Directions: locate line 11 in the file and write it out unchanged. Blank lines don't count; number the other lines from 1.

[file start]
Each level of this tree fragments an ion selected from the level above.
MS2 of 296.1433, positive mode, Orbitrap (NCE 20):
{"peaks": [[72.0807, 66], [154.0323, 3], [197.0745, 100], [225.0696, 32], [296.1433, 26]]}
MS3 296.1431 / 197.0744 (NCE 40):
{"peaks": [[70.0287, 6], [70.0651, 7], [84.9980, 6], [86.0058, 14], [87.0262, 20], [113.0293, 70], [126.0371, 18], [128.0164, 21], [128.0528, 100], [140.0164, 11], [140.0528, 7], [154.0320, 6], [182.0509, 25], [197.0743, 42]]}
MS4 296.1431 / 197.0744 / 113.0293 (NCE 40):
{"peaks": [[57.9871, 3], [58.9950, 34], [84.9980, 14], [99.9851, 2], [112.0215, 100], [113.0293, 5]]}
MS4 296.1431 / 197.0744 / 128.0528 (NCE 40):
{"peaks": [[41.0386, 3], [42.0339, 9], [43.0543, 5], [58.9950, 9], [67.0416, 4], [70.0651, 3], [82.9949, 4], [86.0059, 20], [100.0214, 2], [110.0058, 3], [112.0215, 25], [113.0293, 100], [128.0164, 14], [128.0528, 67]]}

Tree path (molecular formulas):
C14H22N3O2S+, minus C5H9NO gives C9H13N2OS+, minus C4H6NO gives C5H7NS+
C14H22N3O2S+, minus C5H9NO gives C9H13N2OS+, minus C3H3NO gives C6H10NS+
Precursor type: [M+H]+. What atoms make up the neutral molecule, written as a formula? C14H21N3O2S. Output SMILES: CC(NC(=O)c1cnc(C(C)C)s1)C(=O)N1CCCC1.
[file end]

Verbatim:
C14H22N3O2S+, minus C5H9NO gives C9H13N2OS+, minus C4H6NO gives C5H7NS+